That time is here. Amazon may have started with books – but now look what they sell. Almost everything. They’ve already teased that they may start to sell property. That could land us all in trouble if it proves to be true.

Future generations will be completely tech savvy. They will expect far more from their agents. Will those agents who don’t embrace digital change be here in 20 years’ time? I somehow doubt it, don’t you?

Chancellor needs to address Stamp Duty concerns

Speculation is mounting that the Chancellor, Philip Hammond, will cut Stamp Duty for first-time buyers in the Autumn Budget. It’s critical he heeds calls from us all to go through with this.

As house prices have continued to rise, with the average cost of a home now £11,000 more than it was this time last year, so has unaffordability.

Stamp Duty is holding back a whole generation of young people already struggling to save for a deposit, and it is time to bring this injustice to an end.

The recent interest rate rise could mean a further surge, as buyers fight over limited stock in the run-up to Christmas, and look to lock down a cheap fixed rate mortgage before the new rate makes home-buying even harder .

For hard-working individuals who have to borrow for the basic cost of living, saving for both Stamp Duty and a deposit to own their own home is a far-flung reality, especially as our branch data shows first-time buyer deposits are up 6% on the month, outpacing inflation.

We’ve also seen a 68% drop in the number of investors wanting buy-to-let properties, as the Government has taxed them into oblivion.

Hammond needs to see that the landlord is not the enemy and savvy investors are realising they are getting better returns on the stock market, so share prices are on the up – and we’ll have another crash!

Which incidentally would make the heavily indebted Countrywide and other listed agents ‘bust’ businesses!

Come on, Chancellor, address these concerns – or the housing crisis will continue to worsen.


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  1. GeoW10

    As the owner of a digital marketing company I could not agree more.

    In the case of their data, so many companies don’t realise they are sitting on what accountants would call “an intangible asset”, when if fact it has a very tanglibe £asset if only they would stop ignoring it and put it to good use in the ways you suggest!

    Fact: The vendors, buyers, renters etc etc were the original target, but these same people are regularily in the market for other goods, services…… and not necessarily reated to “actual bricks and mortar”.


    1. cybelex

      Under existing DPA regulations companies should not be making this data available to third parties without the data subject’s knowledge and consent, whether or not they may, or may not be, ‘in the market for other goods‘! When GDPR comes into force, consent will need to be explicit, and rightly so; why should anyone else be able to make money from an individual’s data without their knowledge and consent, just because they want to be sent details of a specific property for example? GDPR is going to make a welcome difference for data subjects, thank goodness!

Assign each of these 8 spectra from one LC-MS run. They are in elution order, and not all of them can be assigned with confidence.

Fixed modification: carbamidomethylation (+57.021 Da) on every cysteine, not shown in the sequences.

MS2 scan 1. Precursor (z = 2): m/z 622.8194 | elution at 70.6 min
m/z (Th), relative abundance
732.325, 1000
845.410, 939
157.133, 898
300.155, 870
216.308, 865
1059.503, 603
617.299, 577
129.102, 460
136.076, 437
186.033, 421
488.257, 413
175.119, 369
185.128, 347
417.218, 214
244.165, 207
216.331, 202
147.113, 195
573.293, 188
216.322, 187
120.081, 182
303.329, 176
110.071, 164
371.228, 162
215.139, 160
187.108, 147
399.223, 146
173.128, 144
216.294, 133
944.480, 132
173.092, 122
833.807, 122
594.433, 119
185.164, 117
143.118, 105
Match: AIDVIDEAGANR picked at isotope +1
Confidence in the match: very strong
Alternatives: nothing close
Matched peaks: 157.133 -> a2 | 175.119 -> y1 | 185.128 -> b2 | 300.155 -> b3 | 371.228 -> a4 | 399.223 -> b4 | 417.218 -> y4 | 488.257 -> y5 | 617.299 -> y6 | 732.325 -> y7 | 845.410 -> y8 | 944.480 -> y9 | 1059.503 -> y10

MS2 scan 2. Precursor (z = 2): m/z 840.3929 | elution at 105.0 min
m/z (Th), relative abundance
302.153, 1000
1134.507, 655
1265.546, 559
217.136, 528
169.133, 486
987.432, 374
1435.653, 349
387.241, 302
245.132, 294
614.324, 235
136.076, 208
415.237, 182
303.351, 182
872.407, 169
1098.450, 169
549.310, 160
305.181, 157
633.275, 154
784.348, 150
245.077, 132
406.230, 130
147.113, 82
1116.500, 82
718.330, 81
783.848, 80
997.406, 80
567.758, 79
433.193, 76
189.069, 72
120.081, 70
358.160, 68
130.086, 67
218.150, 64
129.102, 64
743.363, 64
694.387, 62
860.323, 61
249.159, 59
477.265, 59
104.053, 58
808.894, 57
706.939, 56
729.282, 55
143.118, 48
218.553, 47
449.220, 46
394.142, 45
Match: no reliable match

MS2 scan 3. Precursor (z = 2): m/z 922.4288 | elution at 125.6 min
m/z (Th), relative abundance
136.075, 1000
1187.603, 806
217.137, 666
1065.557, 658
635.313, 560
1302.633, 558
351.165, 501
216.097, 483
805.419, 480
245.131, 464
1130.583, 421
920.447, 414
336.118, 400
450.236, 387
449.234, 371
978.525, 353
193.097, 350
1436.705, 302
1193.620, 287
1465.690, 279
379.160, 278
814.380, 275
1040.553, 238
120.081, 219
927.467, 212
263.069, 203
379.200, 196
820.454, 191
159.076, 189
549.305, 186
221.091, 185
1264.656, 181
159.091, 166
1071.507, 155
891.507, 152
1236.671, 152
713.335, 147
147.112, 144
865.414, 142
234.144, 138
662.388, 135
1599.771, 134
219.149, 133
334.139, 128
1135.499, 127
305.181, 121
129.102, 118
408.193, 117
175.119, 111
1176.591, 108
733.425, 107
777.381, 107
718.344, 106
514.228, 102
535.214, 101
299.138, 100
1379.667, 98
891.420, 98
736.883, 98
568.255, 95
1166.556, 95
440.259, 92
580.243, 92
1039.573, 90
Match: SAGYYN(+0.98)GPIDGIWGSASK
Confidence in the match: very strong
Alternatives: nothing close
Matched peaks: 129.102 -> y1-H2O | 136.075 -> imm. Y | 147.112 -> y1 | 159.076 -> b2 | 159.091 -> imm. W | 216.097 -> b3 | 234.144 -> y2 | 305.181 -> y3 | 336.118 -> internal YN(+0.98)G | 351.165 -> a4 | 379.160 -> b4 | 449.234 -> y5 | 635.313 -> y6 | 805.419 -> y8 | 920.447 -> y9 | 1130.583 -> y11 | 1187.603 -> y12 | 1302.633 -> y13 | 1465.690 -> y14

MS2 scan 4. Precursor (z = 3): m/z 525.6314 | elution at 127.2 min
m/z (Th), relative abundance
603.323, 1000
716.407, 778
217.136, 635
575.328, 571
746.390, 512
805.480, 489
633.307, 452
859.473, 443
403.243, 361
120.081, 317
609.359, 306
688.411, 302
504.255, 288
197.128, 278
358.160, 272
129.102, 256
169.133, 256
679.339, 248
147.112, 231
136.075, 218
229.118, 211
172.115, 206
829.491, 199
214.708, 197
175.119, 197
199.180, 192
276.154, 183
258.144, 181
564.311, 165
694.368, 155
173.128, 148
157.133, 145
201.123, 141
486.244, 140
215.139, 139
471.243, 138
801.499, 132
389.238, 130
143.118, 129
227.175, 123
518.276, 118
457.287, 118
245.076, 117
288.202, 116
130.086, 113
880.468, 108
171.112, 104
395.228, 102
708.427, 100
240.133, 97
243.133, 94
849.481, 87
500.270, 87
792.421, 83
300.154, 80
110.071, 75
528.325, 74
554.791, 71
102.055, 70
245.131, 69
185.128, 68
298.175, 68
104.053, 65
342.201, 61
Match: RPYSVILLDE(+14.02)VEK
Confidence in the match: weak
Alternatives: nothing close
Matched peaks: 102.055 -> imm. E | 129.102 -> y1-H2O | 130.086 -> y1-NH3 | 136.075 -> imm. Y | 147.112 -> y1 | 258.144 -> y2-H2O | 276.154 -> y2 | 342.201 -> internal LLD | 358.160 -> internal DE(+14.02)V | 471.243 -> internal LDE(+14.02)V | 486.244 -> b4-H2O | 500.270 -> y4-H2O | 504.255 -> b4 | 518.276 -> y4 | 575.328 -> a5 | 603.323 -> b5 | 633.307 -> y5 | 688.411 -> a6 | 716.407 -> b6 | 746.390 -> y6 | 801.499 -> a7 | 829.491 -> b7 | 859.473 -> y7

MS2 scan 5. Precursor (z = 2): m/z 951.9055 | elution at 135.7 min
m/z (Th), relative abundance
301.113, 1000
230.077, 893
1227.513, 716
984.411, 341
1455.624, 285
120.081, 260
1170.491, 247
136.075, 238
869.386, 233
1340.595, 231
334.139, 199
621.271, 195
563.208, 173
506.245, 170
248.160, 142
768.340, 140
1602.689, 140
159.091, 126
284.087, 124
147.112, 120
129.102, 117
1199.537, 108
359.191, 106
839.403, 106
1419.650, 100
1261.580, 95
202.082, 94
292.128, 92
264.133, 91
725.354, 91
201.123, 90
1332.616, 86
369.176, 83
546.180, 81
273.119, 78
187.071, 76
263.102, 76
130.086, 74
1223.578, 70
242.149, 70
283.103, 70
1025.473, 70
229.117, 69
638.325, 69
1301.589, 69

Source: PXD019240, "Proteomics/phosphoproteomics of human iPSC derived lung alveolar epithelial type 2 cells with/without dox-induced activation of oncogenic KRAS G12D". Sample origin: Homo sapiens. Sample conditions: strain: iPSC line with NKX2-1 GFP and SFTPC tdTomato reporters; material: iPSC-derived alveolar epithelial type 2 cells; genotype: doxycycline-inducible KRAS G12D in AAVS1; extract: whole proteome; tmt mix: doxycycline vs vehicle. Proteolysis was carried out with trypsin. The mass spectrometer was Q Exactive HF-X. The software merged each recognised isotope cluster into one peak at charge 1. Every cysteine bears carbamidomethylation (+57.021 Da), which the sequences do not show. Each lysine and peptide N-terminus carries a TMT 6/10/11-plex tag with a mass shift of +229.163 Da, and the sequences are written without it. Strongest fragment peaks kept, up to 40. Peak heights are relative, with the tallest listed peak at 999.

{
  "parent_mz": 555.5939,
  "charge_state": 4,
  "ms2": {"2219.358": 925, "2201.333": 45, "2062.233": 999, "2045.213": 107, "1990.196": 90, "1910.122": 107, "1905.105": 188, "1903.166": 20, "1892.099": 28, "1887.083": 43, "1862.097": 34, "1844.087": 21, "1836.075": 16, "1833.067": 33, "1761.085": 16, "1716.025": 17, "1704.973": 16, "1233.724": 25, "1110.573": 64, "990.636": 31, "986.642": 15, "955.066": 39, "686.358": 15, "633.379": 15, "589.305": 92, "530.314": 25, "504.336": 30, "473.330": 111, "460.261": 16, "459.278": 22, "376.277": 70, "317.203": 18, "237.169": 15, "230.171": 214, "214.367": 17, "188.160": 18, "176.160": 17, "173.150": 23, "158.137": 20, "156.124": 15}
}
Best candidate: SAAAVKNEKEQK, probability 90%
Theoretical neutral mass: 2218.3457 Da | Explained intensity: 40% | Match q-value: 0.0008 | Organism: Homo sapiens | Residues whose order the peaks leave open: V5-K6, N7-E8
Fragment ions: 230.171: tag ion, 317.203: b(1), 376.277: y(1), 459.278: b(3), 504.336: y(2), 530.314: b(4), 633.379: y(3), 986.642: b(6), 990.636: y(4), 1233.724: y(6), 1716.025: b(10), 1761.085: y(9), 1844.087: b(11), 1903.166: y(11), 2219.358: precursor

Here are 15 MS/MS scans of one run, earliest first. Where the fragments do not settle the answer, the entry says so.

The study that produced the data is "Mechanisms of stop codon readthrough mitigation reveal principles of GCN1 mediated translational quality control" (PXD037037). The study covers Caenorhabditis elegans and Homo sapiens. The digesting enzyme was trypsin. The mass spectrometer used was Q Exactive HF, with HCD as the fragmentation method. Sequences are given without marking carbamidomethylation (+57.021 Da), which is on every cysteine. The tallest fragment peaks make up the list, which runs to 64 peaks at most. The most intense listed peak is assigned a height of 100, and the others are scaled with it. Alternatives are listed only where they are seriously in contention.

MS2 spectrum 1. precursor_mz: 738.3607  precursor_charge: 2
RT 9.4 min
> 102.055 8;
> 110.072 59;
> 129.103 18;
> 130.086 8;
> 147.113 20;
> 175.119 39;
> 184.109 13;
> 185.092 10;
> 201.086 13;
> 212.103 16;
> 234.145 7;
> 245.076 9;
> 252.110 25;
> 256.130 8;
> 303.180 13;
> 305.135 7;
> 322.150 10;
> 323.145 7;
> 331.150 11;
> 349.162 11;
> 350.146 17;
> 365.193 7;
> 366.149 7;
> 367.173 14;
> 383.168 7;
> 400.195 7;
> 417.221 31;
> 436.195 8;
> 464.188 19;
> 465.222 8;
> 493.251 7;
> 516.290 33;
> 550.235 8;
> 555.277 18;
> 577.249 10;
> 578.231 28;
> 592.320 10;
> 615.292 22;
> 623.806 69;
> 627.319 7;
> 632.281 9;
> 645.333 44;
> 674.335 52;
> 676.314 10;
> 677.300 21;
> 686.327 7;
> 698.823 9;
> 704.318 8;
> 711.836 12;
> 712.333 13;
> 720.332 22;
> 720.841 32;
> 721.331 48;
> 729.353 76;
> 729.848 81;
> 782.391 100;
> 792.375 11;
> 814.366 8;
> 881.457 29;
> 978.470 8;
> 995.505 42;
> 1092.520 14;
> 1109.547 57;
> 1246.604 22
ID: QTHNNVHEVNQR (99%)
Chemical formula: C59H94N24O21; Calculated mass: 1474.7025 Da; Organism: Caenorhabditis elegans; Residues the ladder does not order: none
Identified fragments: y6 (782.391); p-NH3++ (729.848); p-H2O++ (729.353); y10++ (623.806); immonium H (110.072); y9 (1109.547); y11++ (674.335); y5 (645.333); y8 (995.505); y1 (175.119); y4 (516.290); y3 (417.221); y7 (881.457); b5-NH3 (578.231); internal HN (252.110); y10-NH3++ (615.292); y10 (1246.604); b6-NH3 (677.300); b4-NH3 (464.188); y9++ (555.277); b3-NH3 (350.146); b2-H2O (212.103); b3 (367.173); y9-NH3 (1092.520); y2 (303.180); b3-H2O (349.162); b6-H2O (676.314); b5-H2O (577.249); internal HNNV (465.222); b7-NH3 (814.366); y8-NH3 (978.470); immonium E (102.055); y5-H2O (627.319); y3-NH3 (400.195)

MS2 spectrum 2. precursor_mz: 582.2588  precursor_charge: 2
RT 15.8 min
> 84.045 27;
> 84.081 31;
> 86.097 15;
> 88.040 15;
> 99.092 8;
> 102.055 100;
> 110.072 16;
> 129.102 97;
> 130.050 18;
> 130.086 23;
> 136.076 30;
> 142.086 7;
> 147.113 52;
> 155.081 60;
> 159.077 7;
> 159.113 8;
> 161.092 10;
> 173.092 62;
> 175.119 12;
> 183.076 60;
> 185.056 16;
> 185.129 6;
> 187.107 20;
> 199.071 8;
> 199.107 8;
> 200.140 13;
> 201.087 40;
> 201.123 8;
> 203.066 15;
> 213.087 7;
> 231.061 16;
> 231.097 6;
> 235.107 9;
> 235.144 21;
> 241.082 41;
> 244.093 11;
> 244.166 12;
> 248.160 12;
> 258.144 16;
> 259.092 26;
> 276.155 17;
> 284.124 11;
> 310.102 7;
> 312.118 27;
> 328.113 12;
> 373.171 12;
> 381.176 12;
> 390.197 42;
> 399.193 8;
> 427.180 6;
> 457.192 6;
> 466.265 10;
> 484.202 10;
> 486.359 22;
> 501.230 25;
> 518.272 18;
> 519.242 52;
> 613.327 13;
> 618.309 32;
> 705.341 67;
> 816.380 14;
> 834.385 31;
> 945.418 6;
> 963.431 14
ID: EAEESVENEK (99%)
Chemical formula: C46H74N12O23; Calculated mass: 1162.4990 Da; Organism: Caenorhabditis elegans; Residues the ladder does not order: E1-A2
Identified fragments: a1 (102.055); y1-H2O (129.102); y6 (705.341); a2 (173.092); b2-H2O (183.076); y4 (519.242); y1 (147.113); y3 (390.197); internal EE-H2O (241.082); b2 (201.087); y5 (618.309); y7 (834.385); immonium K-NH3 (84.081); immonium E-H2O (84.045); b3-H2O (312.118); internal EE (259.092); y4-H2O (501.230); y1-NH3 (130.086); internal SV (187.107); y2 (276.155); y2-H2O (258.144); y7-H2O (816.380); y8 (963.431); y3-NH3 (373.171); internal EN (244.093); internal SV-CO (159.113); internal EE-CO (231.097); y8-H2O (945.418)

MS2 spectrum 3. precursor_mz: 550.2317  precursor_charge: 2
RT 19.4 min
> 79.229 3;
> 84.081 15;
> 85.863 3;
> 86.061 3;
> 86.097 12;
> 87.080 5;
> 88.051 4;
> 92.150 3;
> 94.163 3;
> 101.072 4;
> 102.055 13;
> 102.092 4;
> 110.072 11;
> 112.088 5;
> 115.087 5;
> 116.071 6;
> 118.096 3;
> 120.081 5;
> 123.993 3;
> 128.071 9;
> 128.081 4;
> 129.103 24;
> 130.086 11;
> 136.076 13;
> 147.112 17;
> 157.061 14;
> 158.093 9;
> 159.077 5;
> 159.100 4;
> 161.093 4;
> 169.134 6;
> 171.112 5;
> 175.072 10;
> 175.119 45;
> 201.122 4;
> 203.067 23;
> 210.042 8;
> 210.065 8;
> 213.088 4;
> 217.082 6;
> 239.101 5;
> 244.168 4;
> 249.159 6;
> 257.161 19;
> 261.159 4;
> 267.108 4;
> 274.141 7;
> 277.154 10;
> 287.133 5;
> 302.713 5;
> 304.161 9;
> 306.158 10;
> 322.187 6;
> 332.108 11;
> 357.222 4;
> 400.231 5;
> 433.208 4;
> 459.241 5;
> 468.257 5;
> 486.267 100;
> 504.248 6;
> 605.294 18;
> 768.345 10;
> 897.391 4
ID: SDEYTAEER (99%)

2. P-Daddy

    His point is fairly made, agents don’t realize the value of their data….but Zoopla do. Look at how they are monetizing all of the agents data and property through all of the businesses they acquire. Even Rightmove want to build on line booking of viewings and valuations through their site not the agent..another loss of control and access to valuable data that the agents are likely to walk into blindly. You have all been warned and it is this feature of online appointment booking that has helped online/hybrid agents claim they are challenging the market.

    1. GeoW10

      Absolutely Correct and Right !!! Your Zoopla example nails it down…

  3. astroestates23

    Does everyone know that Rightmove SELL YOUR DATA!! We’ve tested it with random addresses. It’s our data but ANY chartered surveyor pays RM a licence fee and can buy ALL your property addresses for “Valuation Comparisons”.

    This has annoyed me for so long. Initially RM denied this practice but finally our rep investigated it and saw OUR DATA was being sold. So with ownership details available at the Land Registry you don’t even have to go to a property to tout it. The fun starts when you use an algorithm to change the address on your data, but to do this you should NOT upload to RM via your software.

    It is about time this practice was stopped for Data Protection reasons. Can we have some of your agent fees back now please Mr Shipside? We could all get together and challenge the ICO on this.

  4. astroestates23

    To my knowledge, Zoopla are NOT selling your property data to third parties.